Former patients suing New Jersey nonprofit that offered ‘gay conversion therapy’ in hopes of shutting it down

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This article originally appeared in The New York Daily News

Plaintiffs Chaim Levin, left, and Michael Ferguson, right, with his partner Seth Anderson, were treated with “junk science” by the Jersey City-based Jews Offering New Alternatives for Healing between 2007 and 2009, a lawsuit alleges.
Plaintiffs Chaim Levin, left, and Michael Ferguson, right, with his partner Seth Anderson, were treated with “junk science” by the Jersey City-based Jews Offering New Alternatives for Healing between 2007 and 2009, a lawsuit alleges.

The “cures” were worse than the non-existent disease.

A Brooklyn man who underwent so-called “gay conversion therapy” cried on a New Jersey witness stand Wednesday as he described the bizarre, abusive treatments left him depressed and suicidal.

Among the “cures” offered by Jews Offering New Alternatives for Healing were subjecting participants to anti-gay slurs in a locker room setting, and requiring them to undress in front of a mirror, each other, and a counselor who would also remove his clothes, court papers say.

An Orthodox Jew who was feeling pressured to get married and start a family, Benjamin Unger, 27, said he went to the Jersey City-based non-profit for help dealing with his attraction to men in 2007.

He said JONAH co-founder Arthur Goldberg told him he could “turn me gay to straight” in under four years, Unger said – but the “scientific” treatments were highly unorthodox.

Information on the JONAH group.
NEW YORK DAILY NEWS Information on the JONAH group.

The “ex-gay” counselor Goldberg sent him to told Unger to cut off contact with his mother, who the therapist said was responsible for his homosexuality.

“Finding out it was my mom changed my relationship with her. I began resenting her,” Unger said.

One of his prescribed “treatments” was to beat a pillow with a tennis racket shouting “Mom! Mom! Mom!” with each blow.

“I gashed my hand because of how much I hit it,” he said.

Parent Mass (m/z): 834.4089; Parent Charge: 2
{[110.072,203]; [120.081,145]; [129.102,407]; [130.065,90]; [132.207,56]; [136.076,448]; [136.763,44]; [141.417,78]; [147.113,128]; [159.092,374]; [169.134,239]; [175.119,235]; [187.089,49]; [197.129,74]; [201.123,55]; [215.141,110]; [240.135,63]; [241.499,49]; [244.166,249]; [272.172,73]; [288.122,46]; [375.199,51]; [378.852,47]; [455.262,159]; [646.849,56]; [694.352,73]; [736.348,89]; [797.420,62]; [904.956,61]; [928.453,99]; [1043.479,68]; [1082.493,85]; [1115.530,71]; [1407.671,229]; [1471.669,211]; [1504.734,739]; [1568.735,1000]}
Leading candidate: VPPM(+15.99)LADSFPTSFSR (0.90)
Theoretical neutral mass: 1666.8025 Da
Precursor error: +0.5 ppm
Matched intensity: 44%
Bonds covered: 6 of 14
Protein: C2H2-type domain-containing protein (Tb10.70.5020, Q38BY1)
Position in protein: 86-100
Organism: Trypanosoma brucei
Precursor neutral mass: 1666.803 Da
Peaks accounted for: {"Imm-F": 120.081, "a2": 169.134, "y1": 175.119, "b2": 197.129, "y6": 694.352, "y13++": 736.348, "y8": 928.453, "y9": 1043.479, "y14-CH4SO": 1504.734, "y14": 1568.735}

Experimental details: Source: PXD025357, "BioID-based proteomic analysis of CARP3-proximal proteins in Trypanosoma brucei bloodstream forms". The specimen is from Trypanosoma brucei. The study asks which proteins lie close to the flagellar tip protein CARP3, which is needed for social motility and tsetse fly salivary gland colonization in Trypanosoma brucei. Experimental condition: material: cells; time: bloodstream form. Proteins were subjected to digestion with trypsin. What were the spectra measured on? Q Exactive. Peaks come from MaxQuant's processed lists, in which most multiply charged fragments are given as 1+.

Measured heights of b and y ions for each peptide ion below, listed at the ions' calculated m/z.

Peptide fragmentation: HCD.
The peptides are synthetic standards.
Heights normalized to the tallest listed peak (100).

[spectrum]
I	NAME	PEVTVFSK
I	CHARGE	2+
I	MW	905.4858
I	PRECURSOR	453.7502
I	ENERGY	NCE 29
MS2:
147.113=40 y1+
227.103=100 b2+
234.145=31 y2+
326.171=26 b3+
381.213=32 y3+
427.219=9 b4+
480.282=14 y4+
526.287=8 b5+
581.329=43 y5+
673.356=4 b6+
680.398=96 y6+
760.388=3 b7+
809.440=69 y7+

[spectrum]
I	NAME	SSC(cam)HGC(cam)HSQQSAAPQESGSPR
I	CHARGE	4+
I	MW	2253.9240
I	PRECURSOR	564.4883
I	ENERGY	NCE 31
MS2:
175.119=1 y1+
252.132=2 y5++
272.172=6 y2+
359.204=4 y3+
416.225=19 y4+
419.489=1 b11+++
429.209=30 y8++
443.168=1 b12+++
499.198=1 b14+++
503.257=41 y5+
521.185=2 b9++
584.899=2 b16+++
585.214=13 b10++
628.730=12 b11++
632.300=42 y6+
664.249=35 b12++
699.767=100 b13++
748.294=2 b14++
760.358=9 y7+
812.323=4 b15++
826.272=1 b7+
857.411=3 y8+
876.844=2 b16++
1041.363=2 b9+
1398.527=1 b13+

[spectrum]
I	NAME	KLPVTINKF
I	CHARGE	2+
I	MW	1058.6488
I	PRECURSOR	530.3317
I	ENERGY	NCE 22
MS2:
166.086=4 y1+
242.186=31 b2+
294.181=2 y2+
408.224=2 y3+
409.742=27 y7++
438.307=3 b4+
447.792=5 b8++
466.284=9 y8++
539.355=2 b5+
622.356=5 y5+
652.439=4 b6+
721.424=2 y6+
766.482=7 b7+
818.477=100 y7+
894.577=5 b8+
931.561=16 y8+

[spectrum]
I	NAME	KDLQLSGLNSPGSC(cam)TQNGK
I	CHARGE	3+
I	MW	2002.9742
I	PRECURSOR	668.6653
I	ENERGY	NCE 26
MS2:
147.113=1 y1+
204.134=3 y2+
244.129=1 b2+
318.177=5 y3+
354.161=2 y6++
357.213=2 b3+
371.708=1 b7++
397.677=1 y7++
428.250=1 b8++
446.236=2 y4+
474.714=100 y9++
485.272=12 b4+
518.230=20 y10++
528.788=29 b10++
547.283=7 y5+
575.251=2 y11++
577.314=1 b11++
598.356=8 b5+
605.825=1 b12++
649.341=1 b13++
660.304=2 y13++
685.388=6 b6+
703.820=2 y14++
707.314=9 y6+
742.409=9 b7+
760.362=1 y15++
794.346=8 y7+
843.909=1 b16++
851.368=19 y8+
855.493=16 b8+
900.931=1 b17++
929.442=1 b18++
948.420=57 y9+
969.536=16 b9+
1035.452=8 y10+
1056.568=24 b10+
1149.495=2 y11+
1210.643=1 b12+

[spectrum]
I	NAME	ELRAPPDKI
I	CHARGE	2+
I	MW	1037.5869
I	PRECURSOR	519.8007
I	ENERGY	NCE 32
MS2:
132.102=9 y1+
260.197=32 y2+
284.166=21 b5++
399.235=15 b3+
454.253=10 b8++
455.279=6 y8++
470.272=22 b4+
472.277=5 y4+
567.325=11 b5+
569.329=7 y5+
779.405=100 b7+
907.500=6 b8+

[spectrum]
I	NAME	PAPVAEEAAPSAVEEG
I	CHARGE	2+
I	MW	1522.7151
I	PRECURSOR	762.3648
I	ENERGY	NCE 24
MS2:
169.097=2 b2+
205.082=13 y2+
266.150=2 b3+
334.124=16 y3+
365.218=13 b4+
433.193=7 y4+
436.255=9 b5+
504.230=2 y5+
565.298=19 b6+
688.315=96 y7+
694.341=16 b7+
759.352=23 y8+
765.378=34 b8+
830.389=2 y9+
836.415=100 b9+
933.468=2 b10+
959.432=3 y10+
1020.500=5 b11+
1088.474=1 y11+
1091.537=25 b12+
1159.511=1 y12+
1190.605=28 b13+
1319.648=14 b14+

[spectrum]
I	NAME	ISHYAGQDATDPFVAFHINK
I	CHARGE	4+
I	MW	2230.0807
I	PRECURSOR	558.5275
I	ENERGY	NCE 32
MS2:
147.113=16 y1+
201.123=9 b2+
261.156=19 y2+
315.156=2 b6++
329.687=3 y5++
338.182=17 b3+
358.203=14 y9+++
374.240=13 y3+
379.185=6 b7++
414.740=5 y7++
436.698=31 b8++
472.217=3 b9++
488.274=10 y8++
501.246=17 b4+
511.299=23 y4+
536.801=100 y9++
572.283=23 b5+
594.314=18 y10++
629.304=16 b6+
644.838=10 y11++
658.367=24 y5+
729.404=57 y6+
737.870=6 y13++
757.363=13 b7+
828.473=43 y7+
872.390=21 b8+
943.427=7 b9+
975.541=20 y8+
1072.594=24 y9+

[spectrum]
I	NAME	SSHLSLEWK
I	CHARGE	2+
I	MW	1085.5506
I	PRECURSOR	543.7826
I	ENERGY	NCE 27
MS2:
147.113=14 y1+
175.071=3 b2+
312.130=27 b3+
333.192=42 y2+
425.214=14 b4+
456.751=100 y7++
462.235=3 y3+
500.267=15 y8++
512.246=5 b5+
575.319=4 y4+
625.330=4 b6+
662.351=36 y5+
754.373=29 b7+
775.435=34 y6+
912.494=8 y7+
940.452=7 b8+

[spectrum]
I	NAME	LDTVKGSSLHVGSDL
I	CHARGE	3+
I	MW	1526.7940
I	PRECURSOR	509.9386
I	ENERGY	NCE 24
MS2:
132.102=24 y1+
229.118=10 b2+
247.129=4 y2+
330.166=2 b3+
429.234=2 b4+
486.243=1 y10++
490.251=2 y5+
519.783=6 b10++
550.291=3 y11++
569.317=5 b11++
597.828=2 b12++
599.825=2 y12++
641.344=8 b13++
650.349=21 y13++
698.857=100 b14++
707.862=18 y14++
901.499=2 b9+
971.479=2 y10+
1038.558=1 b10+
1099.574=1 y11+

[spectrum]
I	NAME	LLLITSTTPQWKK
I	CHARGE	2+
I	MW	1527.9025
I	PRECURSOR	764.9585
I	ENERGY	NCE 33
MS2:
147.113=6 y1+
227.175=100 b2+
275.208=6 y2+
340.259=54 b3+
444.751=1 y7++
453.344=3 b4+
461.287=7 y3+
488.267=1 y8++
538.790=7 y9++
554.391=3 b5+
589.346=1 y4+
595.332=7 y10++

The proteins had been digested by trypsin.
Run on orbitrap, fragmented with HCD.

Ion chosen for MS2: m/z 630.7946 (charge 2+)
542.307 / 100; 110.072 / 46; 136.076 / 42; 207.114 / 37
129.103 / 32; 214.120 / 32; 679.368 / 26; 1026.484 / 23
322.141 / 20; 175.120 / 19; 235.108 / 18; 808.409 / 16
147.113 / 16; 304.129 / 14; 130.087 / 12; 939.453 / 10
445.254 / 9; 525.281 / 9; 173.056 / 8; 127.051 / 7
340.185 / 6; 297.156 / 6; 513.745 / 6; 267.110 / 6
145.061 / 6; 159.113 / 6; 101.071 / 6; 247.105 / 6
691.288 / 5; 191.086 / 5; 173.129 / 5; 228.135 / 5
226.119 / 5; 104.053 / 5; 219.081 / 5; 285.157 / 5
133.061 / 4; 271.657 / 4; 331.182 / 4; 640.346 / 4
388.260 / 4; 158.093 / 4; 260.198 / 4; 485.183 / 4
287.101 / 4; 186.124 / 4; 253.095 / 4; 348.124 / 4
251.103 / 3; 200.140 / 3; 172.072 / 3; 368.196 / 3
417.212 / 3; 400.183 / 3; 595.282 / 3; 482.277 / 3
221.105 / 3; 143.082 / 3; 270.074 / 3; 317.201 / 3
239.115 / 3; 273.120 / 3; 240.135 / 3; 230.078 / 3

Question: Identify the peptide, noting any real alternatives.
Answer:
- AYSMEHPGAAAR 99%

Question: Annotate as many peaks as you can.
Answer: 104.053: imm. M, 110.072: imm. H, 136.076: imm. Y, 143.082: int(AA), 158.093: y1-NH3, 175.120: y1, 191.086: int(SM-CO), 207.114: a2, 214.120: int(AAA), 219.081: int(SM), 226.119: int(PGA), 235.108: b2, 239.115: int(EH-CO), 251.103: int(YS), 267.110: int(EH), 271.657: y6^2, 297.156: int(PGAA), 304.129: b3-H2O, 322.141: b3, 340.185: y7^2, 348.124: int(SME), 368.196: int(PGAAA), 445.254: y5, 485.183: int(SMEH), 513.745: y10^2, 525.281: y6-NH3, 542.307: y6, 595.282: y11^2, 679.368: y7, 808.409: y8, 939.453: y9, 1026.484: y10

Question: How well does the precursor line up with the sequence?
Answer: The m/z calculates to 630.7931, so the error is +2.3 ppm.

POOL PHOTO
ALEX REMNICK/AP Benjamin Unger is sworn in as a witness in the trial against Jews Offering New Alternatives for Healing, (JONAH) Wednesday, June 3, 2015, in Jersey City, N.J.

He was also advised to spend time naked with his father at a bathhouse, and to spend more time at the gym.

Another treatment was called “healthy touch,” which Unger described as an exercise where you learned how to touch men in a “’healthy’ way, not a sexual way.” It involved picking a male partner, and hugging and cuddling on the floor while the lights were dimmed and slow music played in the background, he said.

He was also sent to a”Journey to Manhood” retreat, where participants would choose a staff member to cradle them in their arms and talk to them as if the were a child.

Unger said he wound up walking away from the program after 11 months because “I did everything and it wasn’t working. I was still attracted to men and I was more ashamed of it than ever.”

Arthur Goldberg is one of the leaders of JONAH.
NORMAN Y. LONO FOR NEW YORK DAILY NEWS Arthur Goldberg is one of the leaders of JONAH.

Unger is one of four former JONAH clients who spent upwards of $10,000 on treatment suing the non-profit for fraud in Hudson County Superior Court, a first of its kind trial that started Wednesday.

Three of the men are Othodox Jews from Brooklyn, and the fourth is a Mormon from Utah.

The four say they were told the group used “scientific methods” to help change sexual orientation.

Their lawyer, David Diniello, said it was “junk science.”

The website for JONAH or Jews Offering New Alternatives for Healing.
The website for JONAH or Jews Offering New Alternatives for Healing.“My clients needed help but JONAH lied and JONAH made it worse,” Diniello said.

JONAH’s lawyer, Charles LiMandri, told jurors the men didn’t express dissatisfaction with the treatment until they were contacted later by activists.

“All four of these men left JONAH on good terms, speaking glowingly” of their experience and referring it to friends, LiMandri said.

He said JONAH has had “hundreds of clients” since it was founded in 1998, and has a 75 percent success rate.

He also defended the nonprofit’s treatments, telling jurors it employs methods that are commonly used by therapists around the country.

The group’s treatments are based on the theory that homosexuality is a mental disorder, a contention that’s not shared by major psychiatric organizations.

Jack Drescher, a New York psychiatrist and psychoanalyst, told the Daily News that JONAH’s treatments “are all quack treatments. They have no basis in real science or research.”

“These are activities by people who are making it up as they go along,” he said.

With News Wire Services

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Author: sabrinacaserta

Sabrina Caserta, born and bred in Bronx, New York, is a freelance reporter whose work has appeared in the New York Daily News and Street Sense- a homeless-run street paper located in the District. As a member of Roger Williams University’s class of 2016, Sabrina studied Journalism and Political Science. This fueled her passion for social justice reporting, including issues of homelessness, institutionalized racism, poverty, education and the environment. She also served as the Project Director of the nation-brand initiative, The Re:Imagine Jamaica Project, and as a Resident Assistant for three years. As an avid reader, health enthusiast and travel addict, Sabrina enjoys yoga, cooking and writing in her spare time. She aspires to one day be an investigative journalist and travel the world. Twitter: @sabrinacaserta Email: sabcaserta AT gmail DOT com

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